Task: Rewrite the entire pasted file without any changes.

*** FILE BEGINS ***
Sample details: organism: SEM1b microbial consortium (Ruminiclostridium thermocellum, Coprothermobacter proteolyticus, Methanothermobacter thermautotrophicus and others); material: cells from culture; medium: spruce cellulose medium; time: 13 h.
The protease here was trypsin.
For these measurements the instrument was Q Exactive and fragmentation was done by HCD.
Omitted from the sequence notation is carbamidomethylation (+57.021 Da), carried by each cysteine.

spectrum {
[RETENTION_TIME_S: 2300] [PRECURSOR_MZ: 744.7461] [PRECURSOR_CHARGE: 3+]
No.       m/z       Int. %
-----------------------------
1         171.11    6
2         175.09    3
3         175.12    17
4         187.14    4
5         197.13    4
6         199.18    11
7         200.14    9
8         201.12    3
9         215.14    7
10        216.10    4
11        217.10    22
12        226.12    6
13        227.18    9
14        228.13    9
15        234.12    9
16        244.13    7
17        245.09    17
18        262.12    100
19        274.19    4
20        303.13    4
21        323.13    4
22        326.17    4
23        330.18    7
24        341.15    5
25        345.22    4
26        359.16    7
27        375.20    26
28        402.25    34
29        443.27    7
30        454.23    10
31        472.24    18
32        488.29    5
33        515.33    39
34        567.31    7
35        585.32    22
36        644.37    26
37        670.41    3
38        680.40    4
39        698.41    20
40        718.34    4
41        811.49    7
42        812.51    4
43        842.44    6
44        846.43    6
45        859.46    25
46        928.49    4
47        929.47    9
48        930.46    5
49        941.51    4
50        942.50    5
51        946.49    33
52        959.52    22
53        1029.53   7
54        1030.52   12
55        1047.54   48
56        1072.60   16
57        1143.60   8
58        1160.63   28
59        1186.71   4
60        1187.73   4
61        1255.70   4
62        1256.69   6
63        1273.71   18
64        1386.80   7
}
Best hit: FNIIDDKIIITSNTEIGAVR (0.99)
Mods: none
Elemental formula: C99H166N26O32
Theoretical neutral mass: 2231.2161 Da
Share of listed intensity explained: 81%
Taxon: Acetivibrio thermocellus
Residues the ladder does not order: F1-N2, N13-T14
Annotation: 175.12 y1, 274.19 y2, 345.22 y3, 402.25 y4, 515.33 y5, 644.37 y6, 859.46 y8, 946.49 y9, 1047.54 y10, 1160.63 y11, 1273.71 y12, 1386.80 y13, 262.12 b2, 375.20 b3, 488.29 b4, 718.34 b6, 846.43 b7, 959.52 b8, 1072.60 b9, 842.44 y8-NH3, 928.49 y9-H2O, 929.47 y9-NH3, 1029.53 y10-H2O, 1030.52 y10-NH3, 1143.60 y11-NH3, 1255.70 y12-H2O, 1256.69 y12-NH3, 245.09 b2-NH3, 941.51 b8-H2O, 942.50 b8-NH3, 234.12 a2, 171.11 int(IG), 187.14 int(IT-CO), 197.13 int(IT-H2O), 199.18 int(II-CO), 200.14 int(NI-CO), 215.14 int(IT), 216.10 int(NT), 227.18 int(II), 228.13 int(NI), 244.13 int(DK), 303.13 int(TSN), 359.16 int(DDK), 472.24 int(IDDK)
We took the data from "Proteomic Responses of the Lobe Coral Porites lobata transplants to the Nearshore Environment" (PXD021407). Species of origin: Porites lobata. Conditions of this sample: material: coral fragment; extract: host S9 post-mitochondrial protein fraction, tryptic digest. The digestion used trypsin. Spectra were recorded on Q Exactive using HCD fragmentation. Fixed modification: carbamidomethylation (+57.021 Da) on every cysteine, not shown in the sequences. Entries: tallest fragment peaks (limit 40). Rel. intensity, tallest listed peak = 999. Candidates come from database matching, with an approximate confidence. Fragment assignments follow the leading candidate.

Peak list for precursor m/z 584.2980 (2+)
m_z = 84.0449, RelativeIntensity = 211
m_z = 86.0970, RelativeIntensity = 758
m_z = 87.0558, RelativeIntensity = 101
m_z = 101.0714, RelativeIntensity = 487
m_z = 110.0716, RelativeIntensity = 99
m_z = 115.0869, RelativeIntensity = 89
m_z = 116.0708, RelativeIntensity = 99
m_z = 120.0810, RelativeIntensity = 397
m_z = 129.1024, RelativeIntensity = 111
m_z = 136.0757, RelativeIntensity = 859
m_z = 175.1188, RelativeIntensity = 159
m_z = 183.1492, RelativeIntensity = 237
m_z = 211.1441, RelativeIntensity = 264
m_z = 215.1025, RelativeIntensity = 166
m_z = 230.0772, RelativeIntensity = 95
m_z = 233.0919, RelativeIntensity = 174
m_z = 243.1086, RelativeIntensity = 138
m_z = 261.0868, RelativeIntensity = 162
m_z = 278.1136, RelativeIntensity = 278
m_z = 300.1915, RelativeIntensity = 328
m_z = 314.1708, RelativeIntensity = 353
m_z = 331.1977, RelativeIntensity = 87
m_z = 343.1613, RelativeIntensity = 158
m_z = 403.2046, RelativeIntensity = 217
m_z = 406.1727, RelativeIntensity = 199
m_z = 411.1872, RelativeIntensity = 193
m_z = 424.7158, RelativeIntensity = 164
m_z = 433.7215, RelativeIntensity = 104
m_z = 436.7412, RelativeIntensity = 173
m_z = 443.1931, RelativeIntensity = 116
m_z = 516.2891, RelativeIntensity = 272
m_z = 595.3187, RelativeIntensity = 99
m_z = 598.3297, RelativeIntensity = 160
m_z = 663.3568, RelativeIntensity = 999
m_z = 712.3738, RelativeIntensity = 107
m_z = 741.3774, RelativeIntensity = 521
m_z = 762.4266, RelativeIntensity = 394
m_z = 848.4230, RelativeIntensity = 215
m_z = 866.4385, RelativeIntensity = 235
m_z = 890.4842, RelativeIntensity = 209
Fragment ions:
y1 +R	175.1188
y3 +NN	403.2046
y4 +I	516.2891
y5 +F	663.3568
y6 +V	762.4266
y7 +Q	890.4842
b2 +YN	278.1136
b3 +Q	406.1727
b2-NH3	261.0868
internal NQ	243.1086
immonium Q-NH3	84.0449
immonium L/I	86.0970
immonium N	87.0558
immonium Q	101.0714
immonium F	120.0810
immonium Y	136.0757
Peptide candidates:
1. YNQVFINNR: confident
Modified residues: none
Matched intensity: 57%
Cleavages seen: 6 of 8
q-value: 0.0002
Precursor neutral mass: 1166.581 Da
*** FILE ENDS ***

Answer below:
Sample details: organism: SEM1b microbial consortium (Ruminiclostridium thermocellum, Coprothermobacter proteolyticus, Methanothermobacter thermautotrophicus and others); material: cells from culture; medium: spruce cellulose medium; time: 13 h.
The protease here was trypsin.
For these measurements the instrument was Q Exactive and fragmentation was done by HCD.
Omitted from the sequence notation is carbamidomethylation (+57.021 Da), carried by each cysteine.

spectrum {
[RETENTION_TIME_S: 2300] [PRECURSOR_MZ: 744.7461] [PRECURSOR_CHARGE: 3+]
No.       m/z       Int. %
-----------------------------
1         171.11    6
2         175.09    3
3         175.12    17
4         187.14    4
5         197.13    4
6         199.18    11
7         200.14    9
8         201.12    3
9         215.14    7
10        216.10    4
11        217.10    22
12        226.12    6
13        227.18    9
14        228.13    9
15        234.12    9
16        244.13    7
17        245.09    17
18        262.12    100
19        274.19    4
20        303.13    4
21        323.13    4
22        326.17    4
23        330.18    7
24        341.15    5
25        345.22    4
26        359.16    7
27        375.20    26
28        402.25    34
29        443.27    7
30        454.23    10
31        472.24    18
32        488.29    5
33        515.33    39
34        567.31    7
35        585.32    22
36        644.37    26
37        670.41    3
38        680.40    4
39        698.41    20
40        718.34    4
41        811.49    7
42        812.51    4
43        842.44    6
44        846.43    6
45        859.46    25
46        928.49    4
47        929.47    9
48        930.46    5
49        941.51    4
50        942.50    5
51        946.49    33
52        959.52    22
53        1029.53   7
54        1030.52   12
55        1047.54   48
56        1072.60   16
57        1143.60   8
58        1160.63   28
59        1186.71   4
60        1187.73   4
61        1255.70   4
62        1256.69   6
63        1273.71   18
64        1386.80   7
}
Best hit: FNIIDDKIIITSNTEIGAVR (0.99)
Mods: none
Elemental formula: C99H166N26O32
Theoretical neutral mass: 2231.2161 Da
Share of listed intensity explained: 81%
Taxon: Acetivibrio thermocellus
Residues the ladder does not order: F1-N2, N13-T14
Annotation: 175.12 y1, 274.19 y2, 345.22 y3, 402.25 y4, 515.33 y5, 644.37 y6, 859.46 y8, 946.49 y9, 1047.54 y10, 1160.63 y11, 1273.71 y12, 1386.80 y13, 262.12 b2, 375.20 b3, 488.29 b4, 718.34 b6, 846.43 b7, 959.52 b8, 1072.60 b9, 842.44 y8-NH3, 928.49 y9-H2O, 929.47 y9-NH3, 1029.53 y10-H2O, 1030.52 y10-NH3, 1143.60 y11-NH3, 1255.70 y12-H2O, 1256.69 y12-NH3, 245.09 b2-NH3, 941.51 b8-H2O, 942.50 b8-NH3, 234.12 a2, 171.11 int(IG), 187.14 int(IT-CO), 197.13 int(IT-H2O), 199.18 int(II-CO), 200.14 int(NI-CO), 215.14 int(IT), 216.10 int(NT), 227.18 int(II), 228.13 int(NI), 244.13 int(DK), 303.13 int(TSN), 359.16 int(DDK), 472.24 int(IDDK)
We took the data from "Proteomic Responses of the Lobe Coral Porites lobata transplants to the Nearshore Environment" (PXD021407). Species of origin: Porites lobata. Conditions of this sample: material: coral fragment; extract: host S9 post-mitochondrial protein fraction, tryptic digest. The digestion used trypsin. Spectra were recorded on Q Exactive using HCD fragmentation. Fixed modification: carbamidomethylation (+57.021 Da) on every cysteine, not shown in the sequences. Entries: tallest fragment peaks (limit 40). Rel. intensity, tallest listed peak = 999. Candidates come from database matching, with an approximate confidence. Fragment assignments follow the leading candidate.

Peak list for precursor m/z 584.2980 (2+)
m_z = 84.0449, RelativeIntensity = 211
m_z = 86.0970, RelativeIntensity = 758
m_z = 87.0558, RelativeIntensity = 101
m_z = 101.0714, RelativeIntensity = 487
m_z = 110.0716, RelativeIntensity = 99
m_z = 115.0869, RelativeIntensity = 89
m_z = 116.0708, RelativeIntensity = 99
m_z = 120.0810, RelativeIntensity = 397
m_z = 129.1024, RelativeIntensity = 111
m_z = 136.0757, RelativeIntensity = 859
m_z = 175.1188, RelativeIntensity = 159
m_z = 183.1492, RelativeIntensity = 237
m_z = 211.1441, RelativeIntensity = 264
m_z = 215.1025, RelativeIntensity = 166
m_z = 230.0772, RelativeIntensity = 95
m_z = 233.0919, RelativeIntensity = 174
m_z = 243.1086, RelativeIntensity = 138
m_z = 261.0868, RelativeIntensity = 162
m_z = 278.1136, RelativeIntensity = 278
m_z = 300.1915, RelativeIntensity = 328
m_z = 314.1708, RelativeIntensity = 353
m_z = 331.1977, RelativeIntensity = 87
m_z = 343.1613, RelativeIntensity = 158
m_z = 403.2046, RelativeIntensity = 217
m_z = 406.1727, RelativeIntensity = 199
m_z = 411.1872, RelativeIntensity = 193
m_z = 424.7158, RelativeIntensity = 164
m_z = 433.7215, RelativeIntensity = 104
m_z = 436.7412, RelativeIntensity = 173
m_z = 443.1931, RelativeIntensity = 116
m_z = 516.2891, RelativeIntensity = 272
m_z = 595.3187, RelativeIntensity = 99
m_z = 598.3297, RelativeIntensity = 160
m_z = 663.3568, RelativeIntensity = 999
m_z = 712.3738, RelativeIntensity = 107
m_z = 741.3774, RelativeIntensity = 521
m_z = 762.4266, RelativeIntensity = 394
m_z = 848.4230, RelativeIntensity = 215
m_z = 866.4385, RelativeIntensity = 235
m_z = 890.4842, RelativeIntensity = 209
Fragment ions:
y1 +R	175.1188
y3 +NN	403.2046
y4 +I	516.2891
y5 +F	663.3568
y6 +V	762.4266
y7 +Q	890.4842
b2 +YN	278.1136
b3 +Q	406.1727
b2-NH3	261.0868
internal NQ	243.1086
immonium Q-NH3	84.0449
immonium L/I	86.0970
immonium N	87.0558
immonium Q	101.0714
immonium F	120.0810
immonium Y	136.0757
Peptide candidates:
1. YNQVFINNR: confident
Modified residues: none
Matched intensity: 57%
Cleavages seen: 6 of 8
q-value: 0.0002
Precursor neutral mass: 1166.581 Da